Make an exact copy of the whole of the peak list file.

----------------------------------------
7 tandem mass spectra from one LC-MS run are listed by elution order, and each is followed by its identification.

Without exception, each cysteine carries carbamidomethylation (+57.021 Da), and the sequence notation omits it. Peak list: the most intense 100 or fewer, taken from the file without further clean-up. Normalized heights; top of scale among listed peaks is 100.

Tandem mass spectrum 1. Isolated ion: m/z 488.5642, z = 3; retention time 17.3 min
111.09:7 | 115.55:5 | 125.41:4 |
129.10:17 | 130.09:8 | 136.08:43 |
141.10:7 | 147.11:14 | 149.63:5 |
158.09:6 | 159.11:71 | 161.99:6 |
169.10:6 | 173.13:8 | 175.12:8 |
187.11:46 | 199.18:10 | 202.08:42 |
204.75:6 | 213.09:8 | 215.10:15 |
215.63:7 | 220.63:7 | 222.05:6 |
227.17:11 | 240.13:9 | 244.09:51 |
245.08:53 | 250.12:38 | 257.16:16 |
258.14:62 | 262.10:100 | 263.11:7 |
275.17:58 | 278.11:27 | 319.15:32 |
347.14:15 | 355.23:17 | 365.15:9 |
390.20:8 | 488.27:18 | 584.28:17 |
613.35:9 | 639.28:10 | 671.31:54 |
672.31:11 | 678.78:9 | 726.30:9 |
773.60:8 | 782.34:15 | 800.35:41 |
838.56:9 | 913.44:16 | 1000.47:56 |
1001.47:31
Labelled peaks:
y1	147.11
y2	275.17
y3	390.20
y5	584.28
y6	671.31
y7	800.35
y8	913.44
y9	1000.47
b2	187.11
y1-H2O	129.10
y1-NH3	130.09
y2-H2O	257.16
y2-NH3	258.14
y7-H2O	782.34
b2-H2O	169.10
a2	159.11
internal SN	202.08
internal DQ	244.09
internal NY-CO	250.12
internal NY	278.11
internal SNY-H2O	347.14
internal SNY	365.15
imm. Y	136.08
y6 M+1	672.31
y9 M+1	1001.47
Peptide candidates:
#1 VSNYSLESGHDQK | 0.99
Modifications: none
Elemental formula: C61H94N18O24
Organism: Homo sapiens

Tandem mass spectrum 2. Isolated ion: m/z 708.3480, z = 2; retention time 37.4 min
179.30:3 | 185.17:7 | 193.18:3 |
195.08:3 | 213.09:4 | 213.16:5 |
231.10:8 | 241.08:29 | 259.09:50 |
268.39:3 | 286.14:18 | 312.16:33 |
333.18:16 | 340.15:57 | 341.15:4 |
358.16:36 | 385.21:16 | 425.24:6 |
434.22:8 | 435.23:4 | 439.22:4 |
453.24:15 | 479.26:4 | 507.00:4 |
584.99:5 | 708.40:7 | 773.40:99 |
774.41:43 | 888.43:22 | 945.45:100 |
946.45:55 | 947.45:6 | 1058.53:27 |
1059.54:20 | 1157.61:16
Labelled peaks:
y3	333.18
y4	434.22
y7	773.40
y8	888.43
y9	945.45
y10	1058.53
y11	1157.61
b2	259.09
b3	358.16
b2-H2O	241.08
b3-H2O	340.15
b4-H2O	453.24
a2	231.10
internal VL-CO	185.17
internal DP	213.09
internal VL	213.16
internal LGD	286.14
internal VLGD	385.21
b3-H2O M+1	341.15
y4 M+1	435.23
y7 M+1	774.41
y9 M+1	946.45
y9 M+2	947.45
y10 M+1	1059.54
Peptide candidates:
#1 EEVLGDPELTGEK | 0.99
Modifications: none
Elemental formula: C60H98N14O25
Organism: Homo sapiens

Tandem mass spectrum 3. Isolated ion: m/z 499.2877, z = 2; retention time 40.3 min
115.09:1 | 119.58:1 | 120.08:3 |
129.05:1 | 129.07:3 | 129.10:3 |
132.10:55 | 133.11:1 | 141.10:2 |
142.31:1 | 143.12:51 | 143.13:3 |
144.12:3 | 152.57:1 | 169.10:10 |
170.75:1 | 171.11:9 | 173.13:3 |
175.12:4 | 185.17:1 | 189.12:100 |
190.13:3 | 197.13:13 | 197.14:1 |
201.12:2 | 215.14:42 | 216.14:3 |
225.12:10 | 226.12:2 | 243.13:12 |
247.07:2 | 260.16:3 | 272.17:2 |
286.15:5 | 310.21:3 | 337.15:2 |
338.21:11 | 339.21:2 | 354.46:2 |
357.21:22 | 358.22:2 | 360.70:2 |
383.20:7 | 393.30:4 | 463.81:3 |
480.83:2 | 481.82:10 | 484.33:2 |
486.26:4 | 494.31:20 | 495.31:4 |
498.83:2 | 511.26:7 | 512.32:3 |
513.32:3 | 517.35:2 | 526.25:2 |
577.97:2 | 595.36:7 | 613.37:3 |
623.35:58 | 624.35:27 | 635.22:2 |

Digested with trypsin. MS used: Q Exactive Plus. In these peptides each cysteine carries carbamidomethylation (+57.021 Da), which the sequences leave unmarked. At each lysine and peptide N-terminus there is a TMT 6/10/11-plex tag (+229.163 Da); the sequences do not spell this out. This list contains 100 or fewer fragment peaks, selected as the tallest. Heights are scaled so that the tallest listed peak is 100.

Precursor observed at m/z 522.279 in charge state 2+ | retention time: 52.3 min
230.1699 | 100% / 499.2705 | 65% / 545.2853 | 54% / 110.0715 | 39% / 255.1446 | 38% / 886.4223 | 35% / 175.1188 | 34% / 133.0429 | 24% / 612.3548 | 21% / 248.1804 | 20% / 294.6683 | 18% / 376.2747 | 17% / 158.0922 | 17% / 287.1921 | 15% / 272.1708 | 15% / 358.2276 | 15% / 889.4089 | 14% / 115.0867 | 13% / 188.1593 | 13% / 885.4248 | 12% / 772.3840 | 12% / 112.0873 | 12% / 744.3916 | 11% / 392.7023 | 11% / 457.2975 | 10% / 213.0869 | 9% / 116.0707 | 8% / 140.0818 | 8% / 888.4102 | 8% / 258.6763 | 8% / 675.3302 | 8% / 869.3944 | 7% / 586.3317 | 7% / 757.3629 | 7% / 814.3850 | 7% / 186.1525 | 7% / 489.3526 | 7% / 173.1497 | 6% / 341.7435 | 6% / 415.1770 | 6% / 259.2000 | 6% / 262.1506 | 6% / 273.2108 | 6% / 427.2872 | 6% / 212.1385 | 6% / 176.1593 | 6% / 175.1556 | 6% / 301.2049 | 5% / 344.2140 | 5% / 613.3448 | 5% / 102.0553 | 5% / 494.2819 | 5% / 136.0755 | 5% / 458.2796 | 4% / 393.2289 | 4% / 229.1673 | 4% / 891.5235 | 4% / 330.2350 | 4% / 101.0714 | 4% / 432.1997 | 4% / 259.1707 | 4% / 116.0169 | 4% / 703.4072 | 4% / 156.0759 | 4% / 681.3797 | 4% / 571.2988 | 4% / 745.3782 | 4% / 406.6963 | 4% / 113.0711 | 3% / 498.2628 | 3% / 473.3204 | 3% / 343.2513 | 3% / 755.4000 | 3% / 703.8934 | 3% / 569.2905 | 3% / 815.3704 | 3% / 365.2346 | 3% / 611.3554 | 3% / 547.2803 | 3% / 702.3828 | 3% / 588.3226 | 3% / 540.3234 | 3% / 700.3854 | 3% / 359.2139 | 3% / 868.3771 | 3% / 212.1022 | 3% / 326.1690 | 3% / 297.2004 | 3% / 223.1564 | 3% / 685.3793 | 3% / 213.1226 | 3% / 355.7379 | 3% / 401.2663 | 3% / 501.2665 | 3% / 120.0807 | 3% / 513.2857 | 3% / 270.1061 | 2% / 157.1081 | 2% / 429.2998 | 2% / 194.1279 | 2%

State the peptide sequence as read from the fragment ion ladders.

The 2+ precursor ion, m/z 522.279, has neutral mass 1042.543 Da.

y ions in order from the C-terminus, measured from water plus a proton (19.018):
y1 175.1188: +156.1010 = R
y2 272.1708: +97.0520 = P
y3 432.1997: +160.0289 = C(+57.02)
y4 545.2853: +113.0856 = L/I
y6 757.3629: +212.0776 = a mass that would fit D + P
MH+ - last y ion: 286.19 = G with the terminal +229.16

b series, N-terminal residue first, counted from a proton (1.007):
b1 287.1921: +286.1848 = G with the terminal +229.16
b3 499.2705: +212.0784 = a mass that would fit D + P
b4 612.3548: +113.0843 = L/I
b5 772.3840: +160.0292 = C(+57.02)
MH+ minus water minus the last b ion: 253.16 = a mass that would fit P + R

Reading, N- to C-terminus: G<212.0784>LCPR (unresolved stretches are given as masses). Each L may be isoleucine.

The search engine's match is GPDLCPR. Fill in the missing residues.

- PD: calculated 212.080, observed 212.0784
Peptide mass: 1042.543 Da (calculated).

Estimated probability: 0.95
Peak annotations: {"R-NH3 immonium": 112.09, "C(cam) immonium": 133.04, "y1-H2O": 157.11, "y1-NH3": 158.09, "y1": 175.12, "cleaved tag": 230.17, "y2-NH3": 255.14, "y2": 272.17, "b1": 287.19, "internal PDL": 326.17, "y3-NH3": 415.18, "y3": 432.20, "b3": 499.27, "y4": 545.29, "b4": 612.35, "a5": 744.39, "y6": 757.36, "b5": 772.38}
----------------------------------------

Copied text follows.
7 tandem mass spectra from one LC-MS run are listed by elution order, and each is followed by its identification.

Without exception, each cysteine carries carbamidomethylation (+57.021 Da), and the sequence notation omits it. Peak list: the most intense 100 or fewer, taken from the file without further clean-up. Normalized heights; top of scale among listed peaks is 100.

Tandem mass spectrum 1. Isolated ion: m/z 488.5642, z = 3; retention time 17.3 min
111.09:7 | 115.55:5 | 125.41:4 |
129.10:17 | 130.09:8 | 136.08:43 |
141.10:7 | 147.11:14 | 149.63:5 |
158.09:6 | 159.11:71 | 161.99:6 |
169.10:6 | 173.13:8 | 175.12:8 |
187.11:46 | 199.18:10 | 202.08:42 |
204.75:6 | 213.09:8 | 215.10:15 |
215.63:7 | 220.63:7 | 222.05:6 |
227.17:11 | 240.13:9 | 244.09:51 |
245.08:53 | 250.12:38 | 257.16:16 |
258.14:62 | 262.10:100 | 263.11:7 |
275.17:58 | 278.11:27 | 319.15:32 |
347.14:15 | 355.23:17 | 365.15:9 |
390.20:8 | 488.27:18 | 584.28:17 |
613.35:9 | 639.28:10 | 671.31:54 |
672.31:11 | 678.78:9 | 726.30:9 |
773.60:8 | 782.34:15 | 800.35:41 |
838.56:9 | 913.44:16 | 1000.47:56 |
1001.47:31
Labelled peaks:
y1	147.11
y2	275.17
y3	390.20
y5	584.28
y6	671.31
y7	800.35
y8	913.44
y9	1000.47
b2	187.11
y1-H2O	129.10
y1-NH3	130.09
y2-H2O	257.16
y2-NH3	258.14
y7-H2O	782.34
b2-H2O	169.10
a2	159.11
internal SN	202.08
internal DQ	244.09
internal NY-CO	250.12
internal NY	278.11
internal SNY-H2O	347.14
internal SNY	365.15
imm. Y	136.08
y6 M+1	672.31
y9 M+1	1001.47
Peptide candidates:
#1 VSNYSLESGHDQK | 0.99
Modifications: none
Elemental formula: C61H94N18O24
Organism: Homo sapiens

Tandem mass spectrum 2. Isolated ion: m/z 708.3480, z = 2; retention time 37.4 min
179.30:3 | 185.17:7 | 193.18:3 |
195.08:3 | 213.09:4 | 213.16:5 |
231.10:8 | 241.08:29 | 259.09:50 |
268.39:3 | 286.14:18 | 312.16:33 |
333.18:16 | 340.15:57 | 341.15:4 |
358.16:36 | 385.21:16 | 425.24:6 |
434.22:8 | 435.23:4 | 439.22:4 |
453.24:15 | 479.26:4 | 507.00:4 |
584.99:5 | 708.40:7 | 773.40:99 |
774.41:43 | 888.43:22 | 945.45:100 |
946.45:55 | 947.45:6 | 1058.53:27 |
1059.54:20 | 1157.61:16
Labelled peaks:
y3	333.18
y4	434.22
y7	773.40
y8	888.43
y9	945.45
y10	1058.53
y11	1157.61
b2	259.09
b3	358.16
b2-H2O	241.08
b3-H2O	340.15
b4-H2O	453.24
a2	231.10
internal VL-CO	185.17
internal DP	213.09
internal VL	213.16
internal LGD	286.14
internal VLGD	385.21
b3-H2O M+1	341.15
y4 M+1	435.23
y7 M+1	774.41
y9 M+1	946.45
y9 M+2	947.45
y10 M+1	1059.54
Peptide candidates:
#1 EEVLGDPELTGEK | 0.99
Modifications: none
Elemental formula: C60H98N14O25
Organism: Homo sapiens

Tandem mass spectrum 3. Isolated ion: m/z 499.2877, z = 2; retention time 40.3 min
115.09:1 | 119.58:1 | 120.08:3 |
129.05:1 | 129.07:3 | 129.10:3 |
132.10:55 | 133.11:1 | 141.10:2 |
142.31:1 | 143.12:51 | 143.13:3 |
144.12:3 | 152.57:1 | 169.10:10 |
170.75:1 | 171.11:9 | 173.13:3 |
175.12:4 | 185.17:1 | 189.12:100 |
190.13:3 | 197.13:13 | 197.14:1 |
201.12:2 | 215.14:42 | 216.14:3 |
225.12:10 | 226.12:2 | 243.13:12 |
247.07:2 | 260.16:3 | 272.17:2 |
286.15:5 | 310.21:3 | 337.15:2 |
338.21:11 | 339.21:2 | 354.46:2 |
357.21:22 | 358.22:2 | 360.70:2 |
383.20:7 | 393.30:4 | 463.81:3 |
480.83:2 | 481.82:10 | 484.33:2 |
486.26:4 | 494.31:20 | 495.31:4 |
498.83:2 | 511.26:7 | 512.32:3 |
513.32:3 | 517.35:2 | 526.25:2 |
577.97:2 | 595.36:7 | 613.37:3 |
623.35:58 | 624.35:27 | 635.22:2 |

Digested with trypsin. MS used: Q Exactive Plus. In these peptides each cysteine carries carbamidomethylation (+57.021 Da), which the sequences leave unmarked. At each lysine and peptide N-terminus there is a TMT 6/10/11-plex tag (+229.163 Da); the sequences do not spell this out. This list contains 100 or fewer fragment peaks, selected as the tallest. Heights are scaled so that the tallest listed peak is 100.

Precursor observed at m/z 522.279 in charge state 2+ | retention time: 52.3 min
230.1699 | 100% / 499.2705 | 65% / 545.2853 | 54% / 110.0715 | 39% / 255.1446 | 38% / 886.4223 | 35% / 175.1188 | 34% / 133.0429 | 24% / 612.3548 | 21% / 248.1804 | 20% / 294.6683 | 18% / 376.2747 | 17% / 158.0922 | 17% / 287.1921 | 15% / 272.1708 | 15% / 358.2276 | 15% / 889.4089 | 14% / 115.0867 | 13% / 188.1593 | 13% / 885.4248 | 12% / 772.3840 | 12% / 112.0873 | 12% / 744.3916 | 11% / 392.7023 | 11% / 457.2975 | 10% / 213.0869 | 9% / 116.0707 | 8% / 140.0818 | 8% / 888.4102 | 8% / 258.6763 | 8% / 675.3302 | 8% / 869.3944 | 7% / 586.3317 | 7% / 757.3629 | 7% / 814.3850 | 7% / 186.1525 | 7% / 489.3526 | 7% / 173.1497 | 6% / 341.7435 | 6% / 415.1770 | 6% / 259.2000 | 6% / 262.1506 | 6% / 273.2108 | 6% / 427.2872 | 6% / 212.1385 | 6% / 176.1593 | 6% / 175.1556 | 6% / 301.2049 | 5% / 344.2140 | 5% / 613.3448 | 5% / 102.0553 | 5% / 494.2819 | 5% / 136.0755 | 5% / 458.2796 | 4% / 393.2289 | 4% / 229.1673 | 4% / 891.5235 | 4% / 330.2350 | 4% / 101.0714 | 4% / 432.1997 | 4% / 259.1707 | 4% / 116.0169 | 4% / 703.4072 | 4% / 156.0759 | 4% / 681.3797 | 4% / 571.2988 | 4% / 745.3782 | 4% / 406.6963 | 4% / 113.0711 | 3% / 498.2628 | 3% / 473.3204 | 3% / 343.2513 | 3% / 755.4000 | 3% / 703.8934 | 3% / 569.2905 | 3% / 815.3704 | 3% / 365.2346 | 3% / 611.3554 | 3% / 547.2803 | 3% / 702.3828 | 3% / 588.3226 | 3% / 540.3234 | 3% / 700.3854 | 3% / 359.2139 | 3% / 868.3771 | 3% / 212.1022 | 3% / 326.1690 | 3% / 297.2004 | 3% / 223.1564 | 3% / 685.3793 | 3% / 213.1226 | 3% / 355.7379 | 3% / 401.2663 | 3% / 501.2665 | 3% / 120.0807 | 3% / 513.2857 | 3% / 270.1061 | 2% / 157.1081 | 2% / 429.2998 | 2% / 194.1279 | 2%

State the peptide sequence as read from the fragment ion ladders.

The 2+ precursor ion, m/z 522.279, has neutral mass 1042.543 Da.

y ions in order from the C-terminus, measured from water plus a proton (19.018):
y1 175.1188: +156.1010 = R
y2 272.1708: +97.0520 = P
y3 432.1997: +160.0289 = C(+57.02)
y4 545.2853: +113.0856 = L/I
y6 757.3629: +212.0776 = a mass that would fit D + P
MH+ - last y ion: 286.19 = G with the terminal +229.16

b series, N-terminal residue first, counted from a proton (1.007):
b1 287.1921: +286.1848 = G with the terminal +229.16
b3 499.2705: +212.0784 = a mass that would fit D + P
b4 612.3548: +113.0843 = L/I
b5 772.3840: +160.0292 = C(+57.02)
MH+ minus water minus the last b ion: 253.16 = a mass that would fit P + R

Reading, N- to C-terminus: G<212.0784>LCPR (unresolved stretches are given as masses). Each L may be isoleucine.

The search engine's match is GPDLCPR. Fill in the missing residues.

- PD: calculated 212.080, observed 212.0784
Peptide mass: 1042.543 Da (calculated).

Estimated probability: 0.95
Peak annotations: {"R-NH3 immonium": 112.09, "C(cam) immonium": 133.04, "y1-H2O": 157.11, "y1-NH3": 158.09, "y1": 175.12, "cleaved tag": 230.17, "y2-NH3": 255.14, "y2": 272.17, "b1": 287.19, "internal PDL": 326.17, "y3-NH3": 415.18, "y3": 432.20, "b3": 499.27, "y4": 545.29, "b4": 612.35, "a5": 744.39, "y6": 757.36, "b5": 772.38}